Sun on Sun

(Thrill Jockey; 2008)

By Conrad Amenta | 17 October 2008

What is it about the ties-that-bind that makes for the most uninhibited and full-throated testaments to anachronistic tastes? Those Fiery Furnaces kids aside, it seems that wherever you find siblings working together in rock music you also find some of the most comfortable examples of just-passed genre rock if not downright throwbacks. Shouldn’t working with family catalyze a unique sort of cutthroat competitiveness? An expansiveness and ambition rooted in the hope of distinguishing oneself to parent figures? Maybe more siblings who hate each other need to make albums together.

If Sun on Sun is any indication, the Carney brothers get along just fine. What may also be a factor, and in no small part, is their apparent affinity for what I can only really term neo-grunge but what those kinder than I might refer to as stoner rock, psych rock, proto-metal, or just good old-fashioned rock n’ roll. There’s less technicality and less stylistic awareness than there should be for it to be any of those things, but I’ll let you decide—is this strangely outdated three-piece impressive for having seemingly found some new shine under the dusty exterior of grunge or are they simply too outmoded to be appealing? Whatever the answer, they’re definitely moving at their own pace.

This is exactly the kind of bar chord, root note rock that we’ve all heard a million times. “Shell Skull,” for starters, doesn’t exactly use its two chord saunter to signal a mission statement so much as suggest Kyuss fandom. “Swell,” with its distant rumble and echoing tinker, suggests something more atmospheric; the bubbling toms of “White Hands” that immediately follow are the first thing to turn one’s head but soon enough the Carneys return to their lazy two chord refrains. It’s all very relaxed and familiar in a way that is, by its nature, neither fully embracing nor challenging. This is the same way in which “War Pigs” was once the heaviest shit in the world and today, by virtue of its desensitized audience, could be used to sell fabric softener.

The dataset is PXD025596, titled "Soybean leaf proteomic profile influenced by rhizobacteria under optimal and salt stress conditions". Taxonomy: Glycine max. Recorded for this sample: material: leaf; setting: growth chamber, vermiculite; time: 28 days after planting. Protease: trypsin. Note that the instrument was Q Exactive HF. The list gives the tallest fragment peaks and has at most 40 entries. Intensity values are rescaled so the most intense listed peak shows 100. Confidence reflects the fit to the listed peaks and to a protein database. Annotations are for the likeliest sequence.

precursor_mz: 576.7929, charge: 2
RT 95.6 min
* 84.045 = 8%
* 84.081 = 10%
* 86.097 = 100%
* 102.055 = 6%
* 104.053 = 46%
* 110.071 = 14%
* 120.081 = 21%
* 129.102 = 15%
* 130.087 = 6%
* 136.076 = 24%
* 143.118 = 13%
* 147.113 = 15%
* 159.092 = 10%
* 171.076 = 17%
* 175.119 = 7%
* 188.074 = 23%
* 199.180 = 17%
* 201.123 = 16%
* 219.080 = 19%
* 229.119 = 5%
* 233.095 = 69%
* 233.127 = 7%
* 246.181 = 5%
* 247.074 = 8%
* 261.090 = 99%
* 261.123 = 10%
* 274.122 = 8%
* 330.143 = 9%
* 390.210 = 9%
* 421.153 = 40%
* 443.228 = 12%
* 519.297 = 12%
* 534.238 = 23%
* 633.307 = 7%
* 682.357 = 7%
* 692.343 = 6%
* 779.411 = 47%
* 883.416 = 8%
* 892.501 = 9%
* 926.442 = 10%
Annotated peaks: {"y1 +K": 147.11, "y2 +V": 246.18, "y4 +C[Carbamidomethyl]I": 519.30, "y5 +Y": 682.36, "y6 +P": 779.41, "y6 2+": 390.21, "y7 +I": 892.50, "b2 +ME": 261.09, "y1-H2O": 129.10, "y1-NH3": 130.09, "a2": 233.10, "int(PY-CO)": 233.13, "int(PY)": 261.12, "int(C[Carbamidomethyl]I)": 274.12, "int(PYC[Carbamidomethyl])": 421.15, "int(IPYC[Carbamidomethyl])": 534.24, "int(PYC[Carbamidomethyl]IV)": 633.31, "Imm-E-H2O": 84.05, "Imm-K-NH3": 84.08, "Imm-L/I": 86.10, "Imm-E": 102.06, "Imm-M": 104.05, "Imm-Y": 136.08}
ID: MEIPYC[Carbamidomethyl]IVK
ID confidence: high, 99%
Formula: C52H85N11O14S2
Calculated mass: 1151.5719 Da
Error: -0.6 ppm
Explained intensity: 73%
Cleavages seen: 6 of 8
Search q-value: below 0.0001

Sun on Sun does benefit from some economy of vision. It doesn’t stray from its formula as much as a lot of rock of its kind eventually does in resort; it refrains from dabbling in lyrical imagery with the depth of cartoons; and it stays thankfully away from the blues appropriation. A cursory listen evokes the band that with Arbouretum released Kale , a split EP of John Cale covers. But for all of the freedom that this reduction might have afforded the brothers to do something noisier or more fun—something like a Black Mountain record, for example, which never makes excuses for its psych rock roots—Pontiak is too skimpy and non-committal to mean much to those not named Carney. Which is saying something; three Virginian brothers making a sludge rock record together sounds like a pretty great premise.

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